receive NMTC financing must be active in low-income communities, as defined by specific criteria, such
Fifty percent or more of gross income derived from an eligible census tract; and
Forty percent or more of services performed, and tangible property derived from, an eligible
Funding Examples. NMTC proceeds have financed a variety of projects in distressed U.S. communities for
organizations such as manufacturers, alternative energy companies, charter schools, and health care
providers. Hospital borrowers have accessed the NMTC program primarily to finance the purchase,
construction, or renovation of projects that will provide long-term benefits to low-income communities.
Examples include a children’s hospital in a low-income community on the West Coast that recently
received $30 million in NMTC funding for facility improvements and a Boston hospital that used $20
million of NMTC funding to restore its historic medical center.
The NMTC program has been found to be an attractive financing option because NMTC loans typically
have below-market interest rates (typically one to three percent below market), lower fees, and more
flexible loan terms (e.g., longer amortizations and interest-only payment periods). Health care
borrowers should be aware, though, of the generally increased amount of time and effort that is
required to complete a financing through the NMTC program. In addition, extension of the NMTC
program through 2011 is currently subject to Congressional authorization, which is expected this fall.
For more information, see
Hospitals under significant financial strain, with little liquidity and high debt burden, may want to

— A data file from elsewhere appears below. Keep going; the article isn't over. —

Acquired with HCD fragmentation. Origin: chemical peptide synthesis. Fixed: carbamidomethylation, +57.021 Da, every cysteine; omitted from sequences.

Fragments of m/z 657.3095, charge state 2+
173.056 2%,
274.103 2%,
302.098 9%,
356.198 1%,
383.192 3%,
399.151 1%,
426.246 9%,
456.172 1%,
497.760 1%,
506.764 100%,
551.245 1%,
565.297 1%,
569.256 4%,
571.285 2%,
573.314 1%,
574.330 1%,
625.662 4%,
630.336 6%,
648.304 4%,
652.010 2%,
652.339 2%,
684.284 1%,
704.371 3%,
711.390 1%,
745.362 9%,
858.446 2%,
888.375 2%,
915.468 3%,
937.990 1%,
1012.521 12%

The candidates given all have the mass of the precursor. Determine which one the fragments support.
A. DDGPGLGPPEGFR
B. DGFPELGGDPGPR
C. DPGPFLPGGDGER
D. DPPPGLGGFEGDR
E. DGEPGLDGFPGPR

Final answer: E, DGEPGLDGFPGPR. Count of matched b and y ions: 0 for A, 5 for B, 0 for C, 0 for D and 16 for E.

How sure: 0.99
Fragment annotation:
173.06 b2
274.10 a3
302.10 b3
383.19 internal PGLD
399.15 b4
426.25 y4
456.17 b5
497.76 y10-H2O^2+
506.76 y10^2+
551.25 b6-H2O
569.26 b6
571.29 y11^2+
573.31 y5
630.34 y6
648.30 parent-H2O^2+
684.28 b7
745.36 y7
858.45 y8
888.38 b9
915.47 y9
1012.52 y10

consider restructuring their existing debt portfolio. Reducing or eliminating tax-exempt bond debt and
other securities can offer liquidity from immediate cash payouts and remove securities that may limit the
organization’s capital position and its ability to undertake new investments.
When hospitals are experiencing financial distress and are in danger of default on debt and insolvency,
“investors and lenders are often prepared (and may expect) to restructure their debt, including cashing
out at a discount, reducing principal and interest, stretching maturities and changing payment terms. In
certain cases, these restructuring efforts may also include the compromise of some or the entire initial
debt obligation,” note two experts. 4
For example, a 550-bed hospital in upstate New York used debt restructuring as one strategy to achieve
a turnaround within two years of filing for bankruptcy protection with debts of $90+ million. The
hospital negotiated a five-year deferral of debt from secured creditors, which was expected to save the
hospital $12 million during that period.
5 Hospitals should consult with their financial advisor and legal
counsel to identify whether debt restructuring can and should be pursued.
Health care leaders should be asking hard questions about their existing portfolio of hospitals,
businesses, services lines, and real estate to ensure that they have the right portfolio for changing
competitive conditions. Divestiture of non-core assets may represent a significant capital-raising
opportunity for many hospitals and health systems, and a means to focus the organization on core
Non-Core Businesses. Businesses accumulated by hospitals and health systems during the past decades,
such as long-term care facilities, home health and hospice agencies, managed care plans, joint-ventured
A Guide to Financing Strategies for Hospitals